Training Shoe FAQ

physical therapy sport performance training Jul 19, 2022

By: Molly King


As doctors of physical therapy and sport performance coaches, we field a lot of training shoe FAQs.  This quick read will outline the different types of shoes an athlete should own, and give you a few tips on how to tell if they need replacing.


What type of training shoe do I need?

Shoe brands love to market towards different foot types and movement patterns, but emerging research indicates that these factors have little, if any, impact on injury risk or overall performance.  Instead of looking at how high your arches are, or if you overpronate, focus on what activity you will be doing in that shoe.  Most athletes need the following three styles of training shoes in their closet.



Your Training Shoe Collection

Cross Training Shoes

Activity:  Weightlifting, Plyometrics, Sprints

Recommended Shoes:  Nike Metcon, NoBull Trainer

Cross training shoes provide a stable platform for lifting and adequate traction for quick change of direction.


Running Shoes

Activity:  Distance running and walking

Recommended Shoes:  Asics, Brooks, Hoka

Running shoes provide more cushioning and arch stability to absorb and trasfer force while running.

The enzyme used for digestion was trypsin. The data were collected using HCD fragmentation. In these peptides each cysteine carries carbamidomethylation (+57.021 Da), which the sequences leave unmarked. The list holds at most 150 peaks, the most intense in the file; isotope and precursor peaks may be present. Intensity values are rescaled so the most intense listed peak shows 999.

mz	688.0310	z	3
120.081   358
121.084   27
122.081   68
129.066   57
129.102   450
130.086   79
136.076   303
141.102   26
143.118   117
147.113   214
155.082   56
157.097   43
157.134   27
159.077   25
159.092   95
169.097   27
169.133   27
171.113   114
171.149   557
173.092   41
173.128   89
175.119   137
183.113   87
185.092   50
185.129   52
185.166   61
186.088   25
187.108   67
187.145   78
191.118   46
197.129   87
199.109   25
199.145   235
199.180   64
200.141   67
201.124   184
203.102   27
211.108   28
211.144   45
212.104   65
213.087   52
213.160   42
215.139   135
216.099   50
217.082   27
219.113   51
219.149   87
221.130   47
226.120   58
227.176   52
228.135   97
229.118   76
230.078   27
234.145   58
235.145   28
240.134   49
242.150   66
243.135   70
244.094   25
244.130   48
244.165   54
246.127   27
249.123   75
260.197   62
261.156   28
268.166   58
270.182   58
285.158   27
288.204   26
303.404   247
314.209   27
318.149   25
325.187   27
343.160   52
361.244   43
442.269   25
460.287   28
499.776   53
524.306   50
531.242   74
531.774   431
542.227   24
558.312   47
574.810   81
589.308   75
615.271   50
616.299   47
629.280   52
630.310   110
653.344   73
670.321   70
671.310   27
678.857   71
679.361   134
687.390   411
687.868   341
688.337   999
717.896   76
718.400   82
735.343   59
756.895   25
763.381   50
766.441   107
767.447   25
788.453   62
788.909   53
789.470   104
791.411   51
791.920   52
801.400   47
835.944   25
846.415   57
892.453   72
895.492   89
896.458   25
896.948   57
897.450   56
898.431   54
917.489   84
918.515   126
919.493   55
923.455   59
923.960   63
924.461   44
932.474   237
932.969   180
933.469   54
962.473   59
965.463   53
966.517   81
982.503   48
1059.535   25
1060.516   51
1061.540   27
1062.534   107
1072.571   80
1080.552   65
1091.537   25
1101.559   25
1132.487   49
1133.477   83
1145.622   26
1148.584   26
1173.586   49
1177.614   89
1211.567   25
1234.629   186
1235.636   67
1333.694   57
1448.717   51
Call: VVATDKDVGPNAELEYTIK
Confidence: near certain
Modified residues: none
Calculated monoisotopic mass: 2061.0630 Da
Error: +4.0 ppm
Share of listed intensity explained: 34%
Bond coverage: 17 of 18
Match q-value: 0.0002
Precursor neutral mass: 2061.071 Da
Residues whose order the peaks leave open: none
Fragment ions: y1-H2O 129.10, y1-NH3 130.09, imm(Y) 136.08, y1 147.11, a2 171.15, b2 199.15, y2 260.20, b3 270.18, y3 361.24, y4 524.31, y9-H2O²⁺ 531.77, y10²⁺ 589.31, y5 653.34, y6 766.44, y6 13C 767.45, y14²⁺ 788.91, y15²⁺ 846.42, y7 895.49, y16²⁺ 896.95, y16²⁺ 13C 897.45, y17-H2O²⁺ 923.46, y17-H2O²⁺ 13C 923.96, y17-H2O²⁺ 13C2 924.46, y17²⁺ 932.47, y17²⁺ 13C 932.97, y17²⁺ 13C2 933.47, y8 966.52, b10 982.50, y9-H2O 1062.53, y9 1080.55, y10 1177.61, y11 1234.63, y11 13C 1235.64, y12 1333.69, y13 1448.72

Sport Specific Shoes

Examples:  Cleats, track spikes, volleyball shoes, etc.

Sport specific shoes are designed to meet the specific needs of your sports.  For example, cleats provide better traction control on turf or grass, and volleyball shoes provide additional lateral support.


The one style of shoe we recommend you avoid for any training or sport activity is sportstyle shoes, which unfortunately make up a large percentage of tennis shoes on the market.  They typically have a highly cushioned and elevated heel and poor midfoot stability.  This makes it difficult to balance (imagine lifting weights while standing on a pillow), challenging to activate the appropriate muscles while lifting, and easy to roll your ankle while changing direction.  If you can wring it out like a dishtowel, it shouldn’t be on your foot while training.



Bonus:  Go Barefoot!

Did you know you can (and should!) train barefoot from time to time?  Exercising barefoot can improve the strength, control, and resiliency of your foot.  Try going barefoot during your next weight lifting, light plyometric, or balance training session!


When should I replace my training shoes?

Running shoes should be replaced every 300-500 miles.  Many apps, including MapMyRun, make milage tracking easy.  Cross trainig shoes should be replaced every 6-12 months.  Replace them closer to the 6 month mark if you’re training more than 4x/week or if you do a lot of high impact training (plyometrics, sprints, jump rope, etc).  Sport specific shoes should also be replaced every 6-12 months, depending on how much you use them.

If you’re unsure if your shoes need to be replaced, a visual inspection can tell you a lot. 


We hope we’ve cleared up a few training shoe FAQs, but if you have any additional questions, Dr. Molly King can be reached at [email protected].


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